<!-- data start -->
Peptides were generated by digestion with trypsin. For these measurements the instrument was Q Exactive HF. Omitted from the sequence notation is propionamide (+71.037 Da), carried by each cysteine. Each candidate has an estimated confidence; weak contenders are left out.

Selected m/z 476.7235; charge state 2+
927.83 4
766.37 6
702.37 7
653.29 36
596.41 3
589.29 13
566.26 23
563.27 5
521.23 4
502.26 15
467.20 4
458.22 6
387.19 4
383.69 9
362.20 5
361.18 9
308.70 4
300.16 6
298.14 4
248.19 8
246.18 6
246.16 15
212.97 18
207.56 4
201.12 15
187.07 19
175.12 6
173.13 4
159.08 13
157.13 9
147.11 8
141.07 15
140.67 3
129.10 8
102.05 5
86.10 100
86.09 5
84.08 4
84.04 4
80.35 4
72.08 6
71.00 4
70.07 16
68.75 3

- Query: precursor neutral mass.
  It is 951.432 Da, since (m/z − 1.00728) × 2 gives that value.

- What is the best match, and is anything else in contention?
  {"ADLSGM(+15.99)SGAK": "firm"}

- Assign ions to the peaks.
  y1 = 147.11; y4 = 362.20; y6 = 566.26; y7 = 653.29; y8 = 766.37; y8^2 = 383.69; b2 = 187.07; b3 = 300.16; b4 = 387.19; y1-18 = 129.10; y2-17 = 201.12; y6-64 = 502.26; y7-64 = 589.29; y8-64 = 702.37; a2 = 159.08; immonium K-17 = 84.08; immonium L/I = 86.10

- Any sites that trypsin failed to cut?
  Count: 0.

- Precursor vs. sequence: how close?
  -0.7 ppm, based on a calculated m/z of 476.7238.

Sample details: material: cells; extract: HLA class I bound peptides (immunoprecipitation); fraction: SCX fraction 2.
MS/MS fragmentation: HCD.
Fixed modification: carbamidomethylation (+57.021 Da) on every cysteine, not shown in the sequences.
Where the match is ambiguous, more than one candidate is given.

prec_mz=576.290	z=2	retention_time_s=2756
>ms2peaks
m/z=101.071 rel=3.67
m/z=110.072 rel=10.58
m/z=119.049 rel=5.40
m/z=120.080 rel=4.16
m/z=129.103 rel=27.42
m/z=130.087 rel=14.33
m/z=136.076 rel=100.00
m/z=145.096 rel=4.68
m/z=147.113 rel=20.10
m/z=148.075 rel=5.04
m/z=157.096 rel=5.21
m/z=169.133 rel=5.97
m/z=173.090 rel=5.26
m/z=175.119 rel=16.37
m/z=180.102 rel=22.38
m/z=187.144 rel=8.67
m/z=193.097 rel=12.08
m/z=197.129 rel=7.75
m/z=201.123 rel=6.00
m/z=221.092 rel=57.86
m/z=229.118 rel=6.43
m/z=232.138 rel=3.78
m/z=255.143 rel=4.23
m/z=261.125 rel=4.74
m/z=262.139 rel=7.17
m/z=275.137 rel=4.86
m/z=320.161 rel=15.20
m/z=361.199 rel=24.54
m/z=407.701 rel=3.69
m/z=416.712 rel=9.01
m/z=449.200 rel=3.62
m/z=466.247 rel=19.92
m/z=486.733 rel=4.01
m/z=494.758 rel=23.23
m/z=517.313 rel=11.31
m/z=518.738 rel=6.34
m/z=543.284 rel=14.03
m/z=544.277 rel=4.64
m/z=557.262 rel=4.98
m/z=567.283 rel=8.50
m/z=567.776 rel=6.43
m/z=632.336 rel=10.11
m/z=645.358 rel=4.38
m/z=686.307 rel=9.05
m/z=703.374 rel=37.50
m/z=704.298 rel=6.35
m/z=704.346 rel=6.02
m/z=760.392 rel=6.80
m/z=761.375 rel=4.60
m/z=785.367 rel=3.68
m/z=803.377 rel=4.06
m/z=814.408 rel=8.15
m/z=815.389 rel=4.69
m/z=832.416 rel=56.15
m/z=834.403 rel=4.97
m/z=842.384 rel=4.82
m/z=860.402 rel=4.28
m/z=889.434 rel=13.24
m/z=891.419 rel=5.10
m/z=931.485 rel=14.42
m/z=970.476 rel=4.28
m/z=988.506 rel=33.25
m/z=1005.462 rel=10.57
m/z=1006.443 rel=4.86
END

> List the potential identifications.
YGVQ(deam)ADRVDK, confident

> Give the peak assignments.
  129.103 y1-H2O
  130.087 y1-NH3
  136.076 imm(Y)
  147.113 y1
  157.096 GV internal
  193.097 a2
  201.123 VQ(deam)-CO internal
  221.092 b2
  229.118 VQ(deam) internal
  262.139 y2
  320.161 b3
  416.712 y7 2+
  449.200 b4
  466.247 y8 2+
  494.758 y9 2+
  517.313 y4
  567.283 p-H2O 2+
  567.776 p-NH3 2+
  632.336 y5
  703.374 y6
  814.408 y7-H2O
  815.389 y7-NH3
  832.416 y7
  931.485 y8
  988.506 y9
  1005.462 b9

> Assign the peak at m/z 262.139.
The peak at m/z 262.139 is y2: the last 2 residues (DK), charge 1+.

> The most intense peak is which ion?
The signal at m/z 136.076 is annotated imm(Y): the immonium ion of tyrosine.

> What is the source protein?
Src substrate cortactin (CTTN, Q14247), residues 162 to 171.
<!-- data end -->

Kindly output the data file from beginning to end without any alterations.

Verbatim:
Peptides were generated by digestion with trypsin. For these measurements the instrument was Q Exactive HF. Omitted from the sequence notation is propionamide (+71.037 Da), carried by each cysteine. Each candidate has an estimated confidence; weak contenders are left out.

Selected m/z 476.7235; charge state 2+
927.83 4
766.37 6
702.37 7
653.29 36
596.41 3
589.29 13
566.26 23
563.27 5
521.23 4
502.26 15
467.20 4
458.22 6
387.19 4
383.69 9
362.20 5
361.18 9
308.70 4
300.16 6
298.14 4
248.19 8
246.18 6
246.16 15
212.97 18
207.56 4
201.12 15
187.07 19
175.12 6
173.13 4
159.08 13
157.13 9
147.11 8
141.07 15
140.67 3
129.10 8
102.05 5
86.10 100
86.09 5
84.08 4
84.04 4
80.35 4
72.08 6
71.00 4
70.07 16
68.75 3

- Query: precursor neutral mass.
  It is 951.432 Da, since (m/z − 1.00728) × 2 gives that value.

- What is the best match, and is anything else in contention?
  {"ADLSGM(+15.99)SGAK": "firm"}

- Assign ions to the peaks.
  y1 = 147.11; y4 = 362.20; y6 = 566.26; y7 = 653.29; y8 = 766.37; y8^2 = 383.69; b2 = 187.07; b3 = 300.16; b4 = 387.19; y1-18 = 129.10; y2-17 = 201.12; y6-64 = 502.26; y7-64 = 589.29; y8-64 = 702.37; a2 = 159.08; immonium K-17 = 84.08; immonium L/I = 86.10

- Any sites that trypsin failed to cut?
  Count: 0.

- Precursor vs. sequence: how close?
  -0.7 ppm, based on a calculated m/z of 476.7238.

Sample details: material: cells; extract: HLA class I bound peptides (immunoprecipitation); fraction: SCX fraction 2.
MS/MS fragmentation: HCD.
Fixed modification: carbamidomethylation (+57.021 Da) on every cysteine, not shown in the sequences.
Where the match is ambiguous, more than one candidate is given.

prec_mz=576.290	z=2	retention_time_s=2756
>ms2peaks
m/z=101.071 rel=3.67
m/z=110.072 rel=10.58
m/z=119.049 rel=5.40
m/z=120.080 rel=4.16
m/z=129.103 rel=27.42
m/z=130.087 rel=14.33
m/z=136.076 rel=100.00
m/z=145.096 rel=4.68
m/z=147.113 rel=20.10
m/z=148.075 rel=5.04
m/z=157.096 rel=5.21
m/z=169.133 rel=5.97
m/z=173.090 rel=5.26
m/z=175.119 rel=16.37
m/z=180.102 rel=22.38
m/z=187.144 rel=8.67
m/z=193.097 rel=12.08
m/z=197.129 rel=7.75
m/z=201.123 rel=6.00
m/z=221.092 rel=57.86
m/z=229.118 rel=6.43
m/z=232.138 rel=3.78
m/z=255.143 rel=4.23
m/z=261.125 rel=4.74
m/z=262.139 rel=7.17
m/z=275.137 rel=4.86
m/z=320.161 rel=15.20
m/z=361.199 rel=24.54
m/z=407.701 rel=3.69
m/z=416.712 rel=9.01
m/z=449.200 rel=3.62
m/z=466.247 rel=19.92
m/z=486.733 rel=4.01
m/z=494.758 rel=23.23
m/z=517.313 rel=11.31
m/z=518.738 rel=6.34
m/z=543.284 rel=14.03
m/z=544.277 rel=4.64
m/z=557.262 rel=4.98
m/z=567.283 rel=8.50
m/z=567.776 rel=6.43
m/z=632.336 rel=10.11
m/z=645.358 rel=4.38
m/z=686.307 rel=9.05
m/z=703.374 rel=37.50
m/z=704.298 rel=6.35
m/z=704.346 rel=6.02
m/z=760.392 rel=6.80
m/z=761.375 rel=4.60
m/z=785.367 rel=3.68
m/z=803.377 rel=4.06
m/z=814.408 rel=8.15
m/z=815.389 rel=4.69
m/z=832.416 rel=56.15
m/z=834.403 rel=4.97
m/z=842.384 rel=4.82
m/z=860.402 rel=4.28
m/z=889.434 rel=13.24
m/z=891.419 rel=5.10
m/z=931.485 rel=14.42
m/z=970.476 rel=4.28
m/z=988.506 rel=33.25
m/z=1005.462 rel=10.57
m/z=1006.443 rel=4.86
END

> List the potential identifications.
YGVQ(deam)ADRVDK, confident

> Give the peak assignments.
  129.103 y1-H2O
  130.087 y1-NH3
  136.076 imm(Y)
  147.113 y1
  157.096 GV internal
  193.097 a2
  201.123 VQ(deam)-CO internal
  221.092 b2
  229.118 VQ(deam) internal
  262.139 y2
  320.161 b3
  416.712 y7 2+
  449.200 b4
  466.247 y8 2+
  494.758 y9 2+
  517.313 y4
  567.283 p-H2O 2+
  567.776 p-NH3 2+
  632.336 y5
  703.374 y6
  814.408 y7-H2O
  815.389 y7-NH3
  832.416 y7
  931.485 y8
  988.506 y9
  1005.462 b9

> Assign the peak at m/z 262.139.
The peak at m/z 262.139 is y2: the last 2 residues (DK), charge 1+.

> The most intense peak is which ion?
The signal at m/z 136.076 is annotated imm(Y): the immonium ion of tyrosine.

> What is the source protein?
Src substrate cortactin (CTTN, Q14247), residues 162 to 171.